I walked out of the cemetery feeling like I’d been baptised. I found a cafe up the street — they’re pretty easy to find in Belgium. Over the best latte and chocolate croissant I’ve ever had, I took a moment to think about the experience. I remember sending a few photos and a text message to my aunt, the one that took my granddad there and all I could come up with was, “That was powerful.” Then I thought about what it was like for her to take her father there, stand there and watch him cry. We have these little wants in our head and some are louder than others. I’d answered one of those when I stood in the same place as my grandfather and celebrated a hero I never knew.
After all that, I was ready to go home. I flew back to Ireland a few days later to get my golf clubs and catch my flight back to the U.S. I was 37 at the time and it changed me — in a good way.
Dublin is a good place to burn a day. I didn’t play golf, my Irish links cupboard was full for the moment. An afternoon at a literature museum was a fairytale ending to the trip.
I walked in and was greeted by a smiling woman, “Welcome to the Dublin Writers Museum,” she said.
“Thanks for having me,” I replied.
“What brings ya to Dublin?”
“I’m a journalist and am looking for anything to do in Ireland besides golf and Guinness.”
“Oh great, good luck with that” she laughed, “And by the way, journalists are complimentary.”
My first thought was to Kool-Aid out of the museum and alert every bartender at every pub in Dublin of my journalistic gratis status, but I stayed. Irish authors only in this place, there’s a first edition of “Dracula” by Bram Stoker and a “Gulliver’s Travels” by Jonathan Swift from the 1700’s on display. Another Irishman, Oscar Wilde and his 1882 cavalier quote is on display, “I have nothing to declare except my genius.” I visited the hottest cathedrals in town, St. Patricks and Christ Church. But I’m partial to St. Michan’s Church and its 800 year old crypt with coffins and real mummies. For about 10 Euros, they offer a guided tour of the church’s basement. The tour guide man has loads of witty banter, like a lot of the folks in Ireland — they’re a wonderful group of people.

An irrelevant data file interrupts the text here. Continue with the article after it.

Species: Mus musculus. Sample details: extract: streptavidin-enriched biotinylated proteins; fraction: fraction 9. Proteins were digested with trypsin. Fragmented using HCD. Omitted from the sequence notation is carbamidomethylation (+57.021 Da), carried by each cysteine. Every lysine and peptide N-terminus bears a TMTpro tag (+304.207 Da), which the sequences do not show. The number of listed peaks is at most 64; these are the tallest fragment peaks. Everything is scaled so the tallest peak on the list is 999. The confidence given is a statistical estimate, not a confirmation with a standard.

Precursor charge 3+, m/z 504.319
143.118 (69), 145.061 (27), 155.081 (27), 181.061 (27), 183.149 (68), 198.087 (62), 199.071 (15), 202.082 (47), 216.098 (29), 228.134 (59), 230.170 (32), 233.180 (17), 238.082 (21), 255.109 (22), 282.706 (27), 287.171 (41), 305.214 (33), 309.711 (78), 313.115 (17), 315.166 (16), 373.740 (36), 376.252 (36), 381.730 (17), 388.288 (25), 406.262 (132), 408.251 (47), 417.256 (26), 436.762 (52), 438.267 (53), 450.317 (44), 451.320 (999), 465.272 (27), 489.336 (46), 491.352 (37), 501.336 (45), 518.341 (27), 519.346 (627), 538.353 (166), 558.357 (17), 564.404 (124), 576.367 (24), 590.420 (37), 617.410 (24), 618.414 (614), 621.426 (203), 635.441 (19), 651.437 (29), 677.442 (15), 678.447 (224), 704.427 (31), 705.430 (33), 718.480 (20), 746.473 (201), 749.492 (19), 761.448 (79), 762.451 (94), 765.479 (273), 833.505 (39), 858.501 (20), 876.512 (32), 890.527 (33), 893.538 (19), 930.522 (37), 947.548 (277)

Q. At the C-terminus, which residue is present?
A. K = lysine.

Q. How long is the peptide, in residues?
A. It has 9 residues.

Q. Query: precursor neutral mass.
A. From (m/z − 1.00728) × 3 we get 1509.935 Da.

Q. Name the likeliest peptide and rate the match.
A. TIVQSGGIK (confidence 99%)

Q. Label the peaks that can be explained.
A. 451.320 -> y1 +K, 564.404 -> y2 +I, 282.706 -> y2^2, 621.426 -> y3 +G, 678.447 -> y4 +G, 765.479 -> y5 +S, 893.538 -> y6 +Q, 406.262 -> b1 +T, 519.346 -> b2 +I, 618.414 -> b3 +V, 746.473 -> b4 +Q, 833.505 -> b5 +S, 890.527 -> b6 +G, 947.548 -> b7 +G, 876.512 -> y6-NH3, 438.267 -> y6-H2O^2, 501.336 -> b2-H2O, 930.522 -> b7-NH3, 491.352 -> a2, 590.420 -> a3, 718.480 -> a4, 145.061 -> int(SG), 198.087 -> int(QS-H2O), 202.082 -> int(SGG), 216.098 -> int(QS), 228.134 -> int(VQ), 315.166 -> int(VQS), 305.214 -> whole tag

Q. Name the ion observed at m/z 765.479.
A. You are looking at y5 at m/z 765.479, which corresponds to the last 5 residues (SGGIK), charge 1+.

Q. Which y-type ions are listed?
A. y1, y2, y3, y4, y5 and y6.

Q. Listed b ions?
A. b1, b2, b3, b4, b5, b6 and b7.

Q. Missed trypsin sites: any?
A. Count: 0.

I’ve found that preflight and inflight announcements in Irish accents have a calming effect. Perhaps every airline should opt for the jovial tones from the Emerald Isle. The next morning I got comfortable in Aer Lingus’ coach section for the haul back to the States. With those soothing “fasten your seatbelt and use your oxygen mask as a snorkel” briefings I thought about the Ardennes American Cemetery. I’ll never forget the grace of the staff. Our interactions were brief, but just being there together implies a level of solidarity.
I wrote a note on the back of my bus ticket and left it for Uncle Welton, it read, “My grandfather told me stories about you. It’s an honor to be here. You’re one of my heroes.”
I wanted him to know.
I think my granddad was proud, and like I heard a thousand times, I could hear him say, “You’re a pretty good ol’ boy.”